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Kabarole District Neglects Juvenile Rehabilitation Programmes

According to the Childrens Act, local governments are mandated to provide juvenile offenders with the basic needs, contribute towards their reform, education, rehabilitation and prepare them for reintegration back into their families and communities after serving their sentences.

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Kabarole district Community Development Department is on spot for failing to offer rehabilitation programmes for juvenile offenders.

According to the Children's Act, local governments are mandated to provide juvenile offenders with the basic needs, contribute towards their reform, education, rehabilitation and prepare them for reintegration back into their families and communities after serving their sentences.

Some of the rehabilitation programmes include counseling and practical skills training. However, such programmes are not provided by the district and as a result, many child offenders return to crime as soon as they are discharged from the Juvenile detention centers.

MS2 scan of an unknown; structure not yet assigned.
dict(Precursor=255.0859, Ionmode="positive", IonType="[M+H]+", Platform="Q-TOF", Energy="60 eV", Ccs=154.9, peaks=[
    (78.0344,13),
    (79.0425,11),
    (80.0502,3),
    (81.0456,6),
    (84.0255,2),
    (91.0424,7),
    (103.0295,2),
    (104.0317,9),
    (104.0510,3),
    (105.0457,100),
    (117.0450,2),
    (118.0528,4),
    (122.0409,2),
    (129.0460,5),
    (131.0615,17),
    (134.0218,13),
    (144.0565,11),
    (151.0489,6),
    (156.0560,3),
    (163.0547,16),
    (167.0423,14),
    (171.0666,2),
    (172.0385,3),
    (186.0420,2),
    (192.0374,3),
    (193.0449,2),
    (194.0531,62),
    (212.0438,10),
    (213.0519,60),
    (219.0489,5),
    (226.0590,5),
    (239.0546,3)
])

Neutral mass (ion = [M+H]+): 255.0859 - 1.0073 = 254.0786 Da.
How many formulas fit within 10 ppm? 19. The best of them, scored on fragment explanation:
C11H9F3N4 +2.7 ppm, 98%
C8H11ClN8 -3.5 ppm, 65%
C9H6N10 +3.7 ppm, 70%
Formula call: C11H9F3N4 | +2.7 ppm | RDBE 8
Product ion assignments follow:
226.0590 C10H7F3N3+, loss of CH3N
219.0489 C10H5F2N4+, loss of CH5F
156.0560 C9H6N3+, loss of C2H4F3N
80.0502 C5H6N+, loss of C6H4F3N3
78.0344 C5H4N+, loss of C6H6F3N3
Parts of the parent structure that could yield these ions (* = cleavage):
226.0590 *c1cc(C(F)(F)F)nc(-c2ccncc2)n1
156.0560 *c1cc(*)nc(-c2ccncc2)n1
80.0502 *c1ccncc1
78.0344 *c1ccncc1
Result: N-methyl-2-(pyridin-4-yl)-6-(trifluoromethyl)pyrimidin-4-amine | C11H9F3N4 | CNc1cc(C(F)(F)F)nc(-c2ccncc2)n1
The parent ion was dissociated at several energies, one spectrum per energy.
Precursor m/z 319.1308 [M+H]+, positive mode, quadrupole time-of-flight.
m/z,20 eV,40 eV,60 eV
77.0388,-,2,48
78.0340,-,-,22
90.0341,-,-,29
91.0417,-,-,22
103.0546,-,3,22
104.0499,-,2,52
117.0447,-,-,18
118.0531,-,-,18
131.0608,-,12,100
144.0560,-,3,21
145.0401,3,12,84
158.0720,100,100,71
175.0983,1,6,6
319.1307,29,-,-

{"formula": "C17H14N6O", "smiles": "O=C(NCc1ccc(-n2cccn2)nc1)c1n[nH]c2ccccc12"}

Kabarole Probation Officer Shamillah Kakunguru says the district had planned to strengthen the existing rehabilitation and delinquency prevention programs that could substantially reduce future criminality, but it lacks adequate funds. 

She admits that the juveniles who have served their sentence pose a serious threat to the communities because they can easily return to crime. Kakunguru adds that there is need for the juveniles to engage in activities that would keep their minds and brains occupied.

However Kenneth Baguma, the in-charge of Karago Juvenile Centre says the centre lacks counselors and is understaffed. Baguma explains that eight children who had initially stayed at the facility for 10 months but were taken back on charges of arson. 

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Suzan Mugisa, a warden at Fort Portal Remand Home says that the home has insufficient rehabilitation programmes. Mugisa says that the district should prioritize rehabilitation programmes because they are good for the offenders and help control cases of repeat offenders and make them self-sustainable individuals in future.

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Kenneth Aguma, an officer attached to the Child and Family Protection Unit at Fort Portal police station says that it has become increasingly difficult to fight Juvenile offenses because there are no rehabilitation programmes. He explains that the unit receives more than 10 juveniles each week who have committed crimes more than once.

According to the Ministry of Gender, Labour and Social Development counseling is a major method that should be used by district probation departments, rehabilitation and remand homes on all juveniles until the time of resettling them in their families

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